|Map of the walk (from aprs.fi Google Maps)|
I don't know what the SWR is like. Possibly it isn't that good as the radio does not have me holding it to provide a ground plane. Perhaps I should try clipping a 19 inch "tail" to the outer ring of the BNC connector as a counterpoise? But even without it, it worked well. Most of my position beacons were received by MM1BHO across the water in Scotland so I was able to see the track after the walk. I also received some interesting APRS DX, of which more later.
But back to the walk. The weather was glorious, as you can see from the pictures. The temperature was around 20 degrees Celsius with only a slight breeze. The view from the cliffs was spectacular and always reminds me a bit of Cornwall. To think that people pay money to come on holiday to places like this!
We walked for about an hour along the cliffs, stopping now and again to watch some birds through binoculars or just take in the view. This is an important area for wildlife and the Royal Society for the Protection of Birds (RSPB) has set up several places where you can watch them with safety on the edge of the cliffs.
You can walk right along these cliffs as far as St. Bees, where there are people and cafes and ice cream kiosks. But we usually stop at Fleswick Bay, a beach backed by the high cliffs that is always quiet and secluded even in the height of the season because it isn't possible to reach it by car, it can only be accessed by footpaths. We call it our private beach because we often have it to ourselves.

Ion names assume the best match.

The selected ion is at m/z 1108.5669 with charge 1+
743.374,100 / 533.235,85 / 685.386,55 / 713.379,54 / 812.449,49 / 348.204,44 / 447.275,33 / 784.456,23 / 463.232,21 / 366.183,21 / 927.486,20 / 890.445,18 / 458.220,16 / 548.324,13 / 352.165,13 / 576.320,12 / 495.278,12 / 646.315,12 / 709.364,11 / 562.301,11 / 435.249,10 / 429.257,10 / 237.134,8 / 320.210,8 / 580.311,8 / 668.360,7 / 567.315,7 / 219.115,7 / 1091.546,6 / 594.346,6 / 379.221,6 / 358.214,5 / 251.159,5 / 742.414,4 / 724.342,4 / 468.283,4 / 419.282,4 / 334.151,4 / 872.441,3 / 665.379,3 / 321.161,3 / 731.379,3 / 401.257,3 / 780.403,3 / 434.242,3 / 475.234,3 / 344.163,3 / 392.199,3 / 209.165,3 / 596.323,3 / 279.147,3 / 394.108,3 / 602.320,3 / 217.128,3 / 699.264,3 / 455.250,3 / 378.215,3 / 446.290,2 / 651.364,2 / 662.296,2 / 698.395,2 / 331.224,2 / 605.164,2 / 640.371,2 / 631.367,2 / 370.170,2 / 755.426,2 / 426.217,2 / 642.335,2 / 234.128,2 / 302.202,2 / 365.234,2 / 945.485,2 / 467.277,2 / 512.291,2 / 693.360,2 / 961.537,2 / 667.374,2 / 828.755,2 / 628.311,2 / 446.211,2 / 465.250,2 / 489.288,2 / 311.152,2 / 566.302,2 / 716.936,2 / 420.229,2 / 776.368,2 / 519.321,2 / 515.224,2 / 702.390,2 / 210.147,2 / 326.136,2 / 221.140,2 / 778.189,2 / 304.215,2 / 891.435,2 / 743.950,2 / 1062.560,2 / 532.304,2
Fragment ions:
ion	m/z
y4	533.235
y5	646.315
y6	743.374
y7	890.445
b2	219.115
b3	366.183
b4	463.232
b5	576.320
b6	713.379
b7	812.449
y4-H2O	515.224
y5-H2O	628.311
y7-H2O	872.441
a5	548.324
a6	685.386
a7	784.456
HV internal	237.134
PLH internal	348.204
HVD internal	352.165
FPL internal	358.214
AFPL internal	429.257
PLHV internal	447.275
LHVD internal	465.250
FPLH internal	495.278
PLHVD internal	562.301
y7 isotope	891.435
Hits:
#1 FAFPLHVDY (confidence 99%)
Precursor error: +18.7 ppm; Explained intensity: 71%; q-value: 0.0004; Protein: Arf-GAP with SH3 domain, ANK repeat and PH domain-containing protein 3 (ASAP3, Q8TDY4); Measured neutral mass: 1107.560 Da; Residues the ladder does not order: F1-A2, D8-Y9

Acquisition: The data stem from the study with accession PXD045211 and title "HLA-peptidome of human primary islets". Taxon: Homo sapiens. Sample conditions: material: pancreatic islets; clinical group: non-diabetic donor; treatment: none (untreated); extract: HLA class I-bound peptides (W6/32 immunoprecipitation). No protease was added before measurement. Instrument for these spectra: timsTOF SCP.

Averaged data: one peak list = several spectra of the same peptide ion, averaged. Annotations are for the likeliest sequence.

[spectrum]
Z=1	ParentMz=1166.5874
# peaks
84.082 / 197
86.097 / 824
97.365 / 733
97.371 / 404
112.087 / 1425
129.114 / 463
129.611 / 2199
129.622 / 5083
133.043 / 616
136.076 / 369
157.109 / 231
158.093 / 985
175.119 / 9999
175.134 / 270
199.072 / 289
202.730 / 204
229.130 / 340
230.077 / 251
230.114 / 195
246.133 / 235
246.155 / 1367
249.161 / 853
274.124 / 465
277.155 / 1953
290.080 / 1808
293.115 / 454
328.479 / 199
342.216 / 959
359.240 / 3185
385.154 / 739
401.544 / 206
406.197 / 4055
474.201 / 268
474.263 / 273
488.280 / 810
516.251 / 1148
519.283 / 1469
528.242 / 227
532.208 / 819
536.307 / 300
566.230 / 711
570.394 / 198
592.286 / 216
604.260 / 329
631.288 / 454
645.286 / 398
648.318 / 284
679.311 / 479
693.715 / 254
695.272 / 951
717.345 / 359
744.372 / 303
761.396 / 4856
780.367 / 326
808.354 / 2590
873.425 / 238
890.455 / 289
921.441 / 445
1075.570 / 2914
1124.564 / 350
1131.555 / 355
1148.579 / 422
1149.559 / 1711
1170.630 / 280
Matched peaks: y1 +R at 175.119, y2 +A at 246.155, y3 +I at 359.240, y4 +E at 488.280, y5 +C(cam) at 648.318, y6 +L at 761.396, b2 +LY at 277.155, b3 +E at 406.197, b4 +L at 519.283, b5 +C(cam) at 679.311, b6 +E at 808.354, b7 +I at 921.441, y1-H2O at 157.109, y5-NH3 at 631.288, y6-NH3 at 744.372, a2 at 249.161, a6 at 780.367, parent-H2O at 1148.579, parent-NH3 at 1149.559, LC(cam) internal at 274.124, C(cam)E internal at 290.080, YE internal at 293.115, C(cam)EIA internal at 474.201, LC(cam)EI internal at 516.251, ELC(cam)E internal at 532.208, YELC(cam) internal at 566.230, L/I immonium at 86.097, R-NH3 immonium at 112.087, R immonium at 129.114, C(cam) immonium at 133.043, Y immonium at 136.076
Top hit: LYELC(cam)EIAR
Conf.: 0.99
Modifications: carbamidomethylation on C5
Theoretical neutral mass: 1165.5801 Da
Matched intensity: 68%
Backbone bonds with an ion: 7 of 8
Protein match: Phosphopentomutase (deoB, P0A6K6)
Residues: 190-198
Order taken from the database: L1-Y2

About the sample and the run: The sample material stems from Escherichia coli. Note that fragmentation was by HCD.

On the way back I heard the VX-8GR braaping away constantly such as I hadn't heard since we were in Prague. On my return home I scrolled through the station list and observed that for a couple of minutes between 12:28 and 12:30 UTC I had received beacons from several DX stations including F4EQD-1 and OZ2DXE-2. These beacons had actually been digipeated by a station in south west England but that was still an amazing distance to receive signals on a VHF handheld, even if I didn't hear them direct.
The glorious weather had also produced fantastic tropospheric propagation which was enjoyed by people in most parts of Europe. I wished I had climbed to the top of a mountain as I would certainly have heard more there than I did down on the west coast and perhaps have worked some real handheld VHF DX. But you can't predict propagation and it was still a wonderful day's walk.